2010 Issue No. 1
A M AG A Z I N E F O R A I R L I NE EX ECUTIVES
Ta k i n g
y o u r
hei ght s
World’s Happiest Airline A Conversation With … Enrique Beltranena, Volaris Chief Executive Officer and Managing Director Page 10.
Afriqiyah Airways knows when and where to expand
© 2010 Sabre Inc. All rights reserved.
32 Significant improvements to air traffic control systems
80 Effectively diagnosing MRO issues and prescribing solutions
Not only is it critical for airlines to take advantage of every possible distribution channel to sell their offerings, itâ€™s also vital that the value of these products is clear and can be easily identified to achieve maximum sales potential. By Benjamin Mussler | Ascend Contributor
ASCEND I SPECIAL SECTION
n an age where various technologies, tools and channels help direct customers to an airline’s products and services, how can an airline ensure its value proposition for these items is effectively marketed through each method of distribution? Decision makers need to ask their marketing and distribution managers about value proposition. Just as new technology continues to offer airlines more ways to differentiate their products and services, the Internet gives travelers more ways to research and determine their travel options on their own. While ancillaries may provide more ways for a carrier to differentiate its services online, many consumers base their decisions on price. Therefore, it’s crucial for an airline to explore ways to ensure that the value of these ancillaries is clearly defined and becomes a key reason consumers choose its offering over the competitions’.
Ancillaries Or Travel “Fees”?
Ancillaries offer a great way to differentiate an airline’s products and generate additional revenue. It is estimated that half of all airline passengers paid a travel fee during the past year and, as Forrester Research suggests, “travel fees such as those to change a ticket or reservation are old hat in the travel industry.” But 2008 saw the emergence of new fees, including those for checked baggage, seat selection, and in-flight food and beverages. The data shows that 50 percent of U.S. online airline shoppers have paid for at least one optional “value-added” service in the past 12 months. Unfortunately, the vast majority of those “value-added” ancillaries purchased are purely labeled and defined as additional “fees.” But it’s not all bad news. The data shows that there are opportunities to capitalize on items that are not considered a fee but rather an option or choice. For example, the study showed that 19 percent of leisure and 21 percent of business travelers chose to pay for an in-flight meal or snack. Thus, there is potential for these ancillaries to bring true value to customers instead of just providing a new way for an airline to collect more money on a service that was once part of the traditional airfare. Carriers that innovate beyond meals and offer new, unique ancillaries consistently through all distribution channels have the potential to generate a wealth of untapped revenue and product differentiation. To succeed in this area, however, airline distribution and marketing management teams need to follow a solid multichannel strategy that includes sale of ancillaries in all places their seats are sold. Forrester suggests that airlines can maximize their 66 ascend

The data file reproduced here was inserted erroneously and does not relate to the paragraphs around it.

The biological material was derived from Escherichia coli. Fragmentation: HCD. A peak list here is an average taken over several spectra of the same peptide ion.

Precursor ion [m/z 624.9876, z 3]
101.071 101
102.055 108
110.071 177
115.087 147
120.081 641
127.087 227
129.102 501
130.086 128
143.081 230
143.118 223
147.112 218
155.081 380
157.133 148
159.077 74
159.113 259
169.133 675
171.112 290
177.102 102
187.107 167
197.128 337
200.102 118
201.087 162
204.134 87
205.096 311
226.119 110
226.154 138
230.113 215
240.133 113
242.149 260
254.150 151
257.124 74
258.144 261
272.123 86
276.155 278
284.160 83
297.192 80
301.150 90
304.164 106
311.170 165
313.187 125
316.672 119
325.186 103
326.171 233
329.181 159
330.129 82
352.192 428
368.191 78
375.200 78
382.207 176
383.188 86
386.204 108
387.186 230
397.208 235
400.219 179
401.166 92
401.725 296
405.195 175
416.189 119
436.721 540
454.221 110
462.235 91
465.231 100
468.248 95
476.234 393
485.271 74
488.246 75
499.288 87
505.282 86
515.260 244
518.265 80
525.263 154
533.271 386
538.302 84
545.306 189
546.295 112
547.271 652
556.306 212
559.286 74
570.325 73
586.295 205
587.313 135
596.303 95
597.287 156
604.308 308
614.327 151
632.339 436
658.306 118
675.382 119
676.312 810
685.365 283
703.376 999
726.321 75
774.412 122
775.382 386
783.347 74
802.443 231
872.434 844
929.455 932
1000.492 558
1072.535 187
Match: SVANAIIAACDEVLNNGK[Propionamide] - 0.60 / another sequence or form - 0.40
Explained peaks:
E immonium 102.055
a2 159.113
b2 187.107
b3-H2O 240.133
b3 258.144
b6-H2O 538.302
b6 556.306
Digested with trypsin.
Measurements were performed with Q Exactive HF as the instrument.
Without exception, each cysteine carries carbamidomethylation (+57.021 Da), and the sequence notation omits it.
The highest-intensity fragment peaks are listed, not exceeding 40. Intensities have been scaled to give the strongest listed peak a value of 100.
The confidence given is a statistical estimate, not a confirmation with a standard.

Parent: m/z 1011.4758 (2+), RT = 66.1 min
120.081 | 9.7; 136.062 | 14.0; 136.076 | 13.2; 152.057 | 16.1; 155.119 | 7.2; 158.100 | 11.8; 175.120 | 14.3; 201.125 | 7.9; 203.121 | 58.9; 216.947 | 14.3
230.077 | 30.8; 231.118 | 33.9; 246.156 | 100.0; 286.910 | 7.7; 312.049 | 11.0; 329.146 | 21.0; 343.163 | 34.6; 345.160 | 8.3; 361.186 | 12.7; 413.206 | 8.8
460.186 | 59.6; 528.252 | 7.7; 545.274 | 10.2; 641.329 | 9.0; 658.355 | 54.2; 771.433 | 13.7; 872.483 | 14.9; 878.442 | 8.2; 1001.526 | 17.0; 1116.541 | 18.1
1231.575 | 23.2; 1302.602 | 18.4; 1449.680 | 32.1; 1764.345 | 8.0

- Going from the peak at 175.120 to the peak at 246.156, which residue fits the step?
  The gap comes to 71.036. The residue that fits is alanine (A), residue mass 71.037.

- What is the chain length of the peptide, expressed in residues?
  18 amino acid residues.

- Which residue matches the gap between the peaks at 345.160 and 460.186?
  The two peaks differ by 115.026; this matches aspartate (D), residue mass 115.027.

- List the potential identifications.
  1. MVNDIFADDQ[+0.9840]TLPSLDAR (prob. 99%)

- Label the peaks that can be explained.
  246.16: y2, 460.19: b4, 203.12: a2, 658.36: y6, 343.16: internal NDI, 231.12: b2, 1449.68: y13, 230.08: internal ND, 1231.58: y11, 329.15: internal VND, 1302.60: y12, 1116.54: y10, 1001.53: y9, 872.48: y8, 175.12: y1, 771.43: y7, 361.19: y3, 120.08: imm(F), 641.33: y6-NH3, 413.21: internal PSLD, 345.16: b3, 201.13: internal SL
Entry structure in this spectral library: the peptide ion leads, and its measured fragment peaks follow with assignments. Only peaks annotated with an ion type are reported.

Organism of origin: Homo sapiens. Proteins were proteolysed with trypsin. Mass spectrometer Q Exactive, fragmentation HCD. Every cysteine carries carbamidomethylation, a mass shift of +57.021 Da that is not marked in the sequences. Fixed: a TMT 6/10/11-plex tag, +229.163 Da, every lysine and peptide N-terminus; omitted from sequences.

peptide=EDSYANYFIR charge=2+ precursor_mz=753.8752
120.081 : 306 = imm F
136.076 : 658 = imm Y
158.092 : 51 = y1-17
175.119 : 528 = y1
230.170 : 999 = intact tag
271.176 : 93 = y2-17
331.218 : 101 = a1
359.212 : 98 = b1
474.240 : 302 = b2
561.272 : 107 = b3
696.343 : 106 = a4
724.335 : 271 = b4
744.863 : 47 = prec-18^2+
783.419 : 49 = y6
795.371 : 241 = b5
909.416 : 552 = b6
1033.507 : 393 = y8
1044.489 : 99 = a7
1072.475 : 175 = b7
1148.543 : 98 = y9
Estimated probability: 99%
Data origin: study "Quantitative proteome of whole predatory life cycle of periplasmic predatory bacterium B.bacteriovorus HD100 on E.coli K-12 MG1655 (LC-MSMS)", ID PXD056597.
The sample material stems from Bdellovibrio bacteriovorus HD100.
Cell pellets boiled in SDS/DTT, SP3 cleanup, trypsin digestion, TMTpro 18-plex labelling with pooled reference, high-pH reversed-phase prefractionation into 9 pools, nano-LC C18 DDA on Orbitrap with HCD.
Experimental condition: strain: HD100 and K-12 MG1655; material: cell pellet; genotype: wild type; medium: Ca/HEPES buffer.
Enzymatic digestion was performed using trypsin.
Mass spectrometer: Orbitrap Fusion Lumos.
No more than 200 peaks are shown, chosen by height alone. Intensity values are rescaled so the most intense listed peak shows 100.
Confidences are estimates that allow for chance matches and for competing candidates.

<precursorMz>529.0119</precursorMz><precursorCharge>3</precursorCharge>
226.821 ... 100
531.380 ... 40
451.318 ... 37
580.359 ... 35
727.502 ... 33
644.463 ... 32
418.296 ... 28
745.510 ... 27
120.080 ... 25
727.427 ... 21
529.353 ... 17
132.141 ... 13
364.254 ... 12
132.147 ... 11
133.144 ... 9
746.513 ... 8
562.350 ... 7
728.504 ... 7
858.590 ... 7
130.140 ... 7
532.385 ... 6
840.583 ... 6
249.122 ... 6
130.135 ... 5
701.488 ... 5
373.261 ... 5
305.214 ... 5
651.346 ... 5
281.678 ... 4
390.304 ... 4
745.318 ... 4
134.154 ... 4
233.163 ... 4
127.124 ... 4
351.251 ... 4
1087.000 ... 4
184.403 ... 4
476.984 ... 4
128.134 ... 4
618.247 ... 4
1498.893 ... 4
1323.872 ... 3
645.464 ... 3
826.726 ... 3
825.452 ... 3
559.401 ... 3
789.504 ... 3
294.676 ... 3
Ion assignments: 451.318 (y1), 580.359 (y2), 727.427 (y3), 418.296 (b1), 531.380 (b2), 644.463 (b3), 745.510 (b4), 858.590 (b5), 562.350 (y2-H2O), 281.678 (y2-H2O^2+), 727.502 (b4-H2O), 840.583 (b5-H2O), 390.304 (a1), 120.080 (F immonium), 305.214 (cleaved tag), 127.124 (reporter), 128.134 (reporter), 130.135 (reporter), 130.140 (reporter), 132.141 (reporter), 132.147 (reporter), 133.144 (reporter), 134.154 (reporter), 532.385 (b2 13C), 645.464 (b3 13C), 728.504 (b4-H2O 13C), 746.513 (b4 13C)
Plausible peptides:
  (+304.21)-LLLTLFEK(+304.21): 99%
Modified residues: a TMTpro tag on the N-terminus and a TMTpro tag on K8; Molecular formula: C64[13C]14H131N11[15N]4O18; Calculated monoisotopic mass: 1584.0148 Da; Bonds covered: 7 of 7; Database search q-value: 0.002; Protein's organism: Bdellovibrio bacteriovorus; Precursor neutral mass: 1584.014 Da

Leisure Versus Business Purchases Leisure air passengers Business air passengers 30% 30%
Fee to check baggage 19% 21% 17%
Meals or snacks on an airplane 11%
Fee or service charge to change a ticket or reservation
Fee for a better coach seat (e.g. exit row, aisle)
Fee to cancel a ticket or reservation
Pillows or blankets on a plane Single visit/day lounge pass None of the above
Base: U.S. online air passengers (multiple response accepted)
Recent data from Forrester Research suggests that there are opportunities to capitalize on items that are not considered a fee. Carriers that innovate beyond “meals” and offer new ancillaries consistently through all channels will clearly generate additional revenue.
ancillary sales prior to a flight by “reevaluating forms of payment and channels and website design and navigation” in their own direct channel as well as the sites of their distribution and travel partners.
Many carriers have had great success with the sale of ancillaries and upgrades on the day of departure and/or in-flight (seat upgrades or meals for sale on board). But the opportunity to generate more revenue through the sale of ancillaries during the ticket-purchase and pre-flight phases of the travel cycle mustn’t be discounted. Their importance is two-fold because they: Present more opportunities to sell the customer on any given trip, Provide a more convenient shopping experience for customers because they can buy the services and “extras” they value prior to arriving at the airport or inflight. By offering the extras earlier in the travelpurchasing process, airlines can help boost their revenue by selling more ancillaries and improve the overall customer experience. Once on the trip, travelers are able to enjoy their entire trip because all of their “extras”
have already been bought and accounted for.